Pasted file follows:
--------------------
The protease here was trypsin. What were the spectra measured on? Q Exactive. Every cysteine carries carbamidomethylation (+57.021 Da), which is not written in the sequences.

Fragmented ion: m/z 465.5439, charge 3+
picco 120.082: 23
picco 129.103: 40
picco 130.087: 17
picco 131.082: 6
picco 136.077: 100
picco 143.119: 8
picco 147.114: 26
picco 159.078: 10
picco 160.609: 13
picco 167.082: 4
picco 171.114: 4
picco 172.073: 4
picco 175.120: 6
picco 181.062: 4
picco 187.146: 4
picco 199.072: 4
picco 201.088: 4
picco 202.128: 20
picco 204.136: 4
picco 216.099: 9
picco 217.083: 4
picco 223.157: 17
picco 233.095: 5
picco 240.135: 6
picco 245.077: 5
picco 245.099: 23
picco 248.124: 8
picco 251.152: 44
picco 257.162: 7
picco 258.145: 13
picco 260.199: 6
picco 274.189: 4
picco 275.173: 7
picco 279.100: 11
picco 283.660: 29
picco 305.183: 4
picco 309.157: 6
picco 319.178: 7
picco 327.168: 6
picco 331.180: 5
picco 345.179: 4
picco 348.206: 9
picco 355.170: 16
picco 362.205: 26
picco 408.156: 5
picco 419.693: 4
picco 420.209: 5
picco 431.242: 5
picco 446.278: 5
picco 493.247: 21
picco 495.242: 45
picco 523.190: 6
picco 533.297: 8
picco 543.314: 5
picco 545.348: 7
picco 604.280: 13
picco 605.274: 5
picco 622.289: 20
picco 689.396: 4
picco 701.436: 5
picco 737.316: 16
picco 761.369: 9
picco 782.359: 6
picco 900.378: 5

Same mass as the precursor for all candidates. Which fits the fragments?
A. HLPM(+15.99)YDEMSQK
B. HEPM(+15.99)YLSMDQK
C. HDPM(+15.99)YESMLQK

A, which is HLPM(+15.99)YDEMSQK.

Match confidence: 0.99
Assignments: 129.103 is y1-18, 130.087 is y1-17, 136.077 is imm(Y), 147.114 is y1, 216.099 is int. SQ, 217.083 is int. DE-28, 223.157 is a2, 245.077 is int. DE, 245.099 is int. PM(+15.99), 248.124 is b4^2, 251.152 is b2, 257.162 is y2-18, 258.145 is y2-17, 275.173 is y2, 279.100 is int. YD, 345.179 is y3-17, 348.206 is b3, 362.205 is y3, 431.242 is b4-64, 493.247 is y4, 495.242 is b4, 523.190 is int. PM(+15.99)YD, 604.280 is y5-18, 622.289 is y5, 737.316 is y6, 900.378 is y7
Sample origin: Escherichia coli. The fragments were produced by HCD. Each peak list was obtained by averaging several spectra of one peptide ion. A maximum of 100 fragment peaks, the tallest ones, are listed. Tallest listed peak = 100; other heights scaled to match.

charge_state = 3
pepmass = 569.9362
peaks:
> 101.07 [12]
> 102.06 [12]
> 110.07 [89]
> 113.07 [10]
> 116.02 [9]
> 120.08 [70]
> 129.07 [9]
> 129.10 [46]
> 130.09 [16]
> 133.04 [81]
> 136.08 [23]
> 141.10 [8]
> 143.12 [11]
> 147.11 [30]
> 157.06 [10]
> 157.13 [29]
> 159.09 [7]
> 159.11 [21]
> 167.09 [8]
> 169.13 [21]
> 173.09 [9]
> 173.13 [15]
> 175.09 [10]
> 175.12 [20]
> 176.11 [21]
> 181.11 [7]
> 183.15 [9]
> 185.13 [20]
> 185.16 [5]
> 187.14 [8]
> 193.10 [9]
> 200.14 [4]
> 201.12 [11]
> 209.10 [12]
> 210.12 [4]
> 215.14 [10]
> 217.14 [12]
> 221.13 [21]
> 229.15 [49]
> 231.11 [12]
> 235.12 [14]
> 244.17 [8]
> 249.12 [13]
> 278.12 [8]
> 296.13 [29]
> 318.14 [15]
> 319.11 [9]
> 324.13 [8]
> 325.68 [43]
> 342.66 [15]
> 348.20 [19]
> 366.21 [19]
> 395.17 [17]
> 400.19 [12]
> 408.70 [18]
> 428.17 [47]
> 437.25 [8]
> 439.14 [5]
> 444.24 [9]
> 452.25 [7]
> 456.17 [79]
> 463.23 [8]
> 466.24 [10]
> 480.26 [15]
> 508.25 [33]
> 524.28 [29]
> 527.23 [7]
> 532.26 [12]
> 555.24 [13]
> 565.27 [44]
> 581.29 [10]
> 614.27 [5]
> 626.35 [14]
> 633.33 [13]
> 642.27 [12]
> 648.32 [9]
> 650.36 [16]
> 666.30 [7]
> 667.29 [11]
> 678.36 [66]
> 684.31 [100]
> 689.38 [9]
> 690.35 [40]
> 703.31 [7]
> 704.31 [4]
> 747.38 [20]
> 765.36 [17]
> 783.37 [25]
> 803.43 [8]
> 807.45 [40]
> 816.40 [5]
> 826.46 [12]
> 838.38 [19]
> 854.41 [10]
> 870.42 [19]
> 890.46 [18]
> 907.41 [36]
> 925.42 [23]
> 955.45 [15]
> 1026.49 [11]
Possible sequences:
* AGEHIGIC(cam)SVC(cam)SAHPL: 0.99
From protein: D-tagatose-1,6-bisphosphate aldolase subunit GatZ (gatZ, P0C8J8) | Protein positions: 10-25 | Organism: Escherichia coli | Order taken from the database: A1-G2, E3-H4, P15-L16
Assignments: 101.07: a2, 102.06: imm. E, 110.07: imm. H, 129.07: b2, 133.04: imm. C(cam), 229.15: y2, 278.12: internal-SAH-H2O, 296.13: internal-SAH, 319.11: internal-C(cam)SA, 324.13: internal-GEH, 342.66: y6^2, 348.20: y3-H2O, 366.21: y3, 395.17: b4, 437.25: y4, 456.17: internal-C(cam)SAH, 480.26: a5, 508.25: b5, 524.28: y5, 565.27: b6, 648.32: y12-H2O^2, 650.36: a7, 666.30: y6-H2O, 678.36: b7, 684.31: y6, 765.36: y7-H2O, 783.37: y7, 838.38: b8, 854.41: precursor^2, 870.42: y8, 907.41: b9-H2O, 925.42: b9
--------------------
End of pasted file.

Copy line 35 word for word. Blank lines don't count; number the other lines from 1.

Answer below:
picco 275.173: 7